A proposed salary cap from the English Football League (EFL) on League One and League Two clubs has been withdrawn following a decision from an independent arbitration panel.
The caps were originally voted through by clubs in the third and fourth tier of English Football in August, however, the Professional Footballers' Association (PFA) challenged the decision.
The arbitration panel has upheld the claim by the PFA that the EFL was in breach of the constitution of the Professional Football Negotiating and Consultative Committee (PFNCC) by introducing ‘Squad Salary Caps’, which would have seen League One clubs be capped at £2.5 million per club and £1.5 million per club in League Two.
It was argued by the PFA that that the PFNCC’s remit to consider matters relating to the employment of, and any associated rules and regulations to professional players employed by EFL Clubs, was not properly considered as part of the process to introduce the new rules and as a result served a notice of claim to that effect.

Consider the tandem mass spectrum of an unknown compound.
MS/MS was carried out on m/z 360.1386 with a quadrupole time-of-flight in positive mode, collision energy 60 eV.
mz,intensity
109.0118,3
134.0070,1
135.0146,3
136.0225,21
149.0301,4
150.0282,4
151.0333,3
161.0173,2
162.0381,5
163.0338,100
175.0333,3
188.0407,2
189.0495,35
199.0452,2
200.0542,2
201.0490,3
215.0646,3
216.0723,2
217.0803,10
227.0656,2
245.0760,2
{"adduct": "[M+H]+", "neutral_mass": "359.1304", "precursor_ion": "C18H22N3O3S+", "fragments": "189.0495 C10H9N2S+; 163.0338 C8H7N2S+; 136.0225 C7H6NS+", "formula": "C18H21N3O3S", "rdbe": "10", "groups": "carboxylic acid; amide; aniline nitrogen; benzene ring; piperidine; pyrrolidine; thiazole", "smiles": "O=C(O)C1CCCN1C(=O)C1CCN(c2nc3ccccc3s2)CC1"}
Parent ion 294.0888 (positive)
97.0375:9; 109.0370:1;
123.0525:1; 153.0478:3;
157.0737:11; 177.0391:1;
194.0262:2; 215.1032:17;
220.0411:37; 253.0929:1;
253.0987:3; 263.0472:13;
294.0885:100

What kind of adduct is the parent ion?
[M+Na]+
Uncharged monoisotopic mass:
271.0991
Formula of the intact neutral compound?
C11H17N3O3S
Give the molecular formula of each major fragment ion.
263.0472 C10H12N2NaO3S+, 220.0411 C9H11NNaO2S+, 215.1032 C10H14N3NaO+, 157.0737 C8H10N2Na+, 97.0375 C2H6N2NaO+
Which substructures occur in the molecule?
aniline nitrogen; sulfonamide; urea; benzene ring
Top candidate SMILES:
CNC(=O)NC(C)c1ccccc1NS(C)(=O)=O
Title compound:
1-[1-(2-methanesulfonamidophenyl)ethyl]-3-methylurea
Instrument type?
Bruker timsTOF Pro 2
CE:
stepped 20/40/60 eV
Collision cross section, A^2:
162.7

Both the EFL and the PFA agreed to take the matter to arbitration and after hearing submissions from both parties, an independent panel concluded that the EFL was in breach of its agreement as a member of the PFNCC.
The EFL will now discuss the matter of financial controls and implications linked to this outcome at a series of meetings with its Member Clubs later this week.
"We were disappointed that the EFL decided to introduce salary cap proposals, which were voted through without the proper consideration or consultation with the PFNCC," said PFA chief executive Gordon Taylor.
"As a result, in August 2020, the PFA served a notice of arbitration on the EFL stating the introduction of the new rules were in breach of obligations under the constitution of the PFNCC. We are pleased the panel upheld the PFA's claim."
The EFL's decision to implement salary caps was viewed as an essential addition to ensuring that football clubs lived within their means, particularly following the onset of the coronavirus pandemic, which has weighed financially heavy on teams in the lower tiers of English football.
Author: Jake Wilkin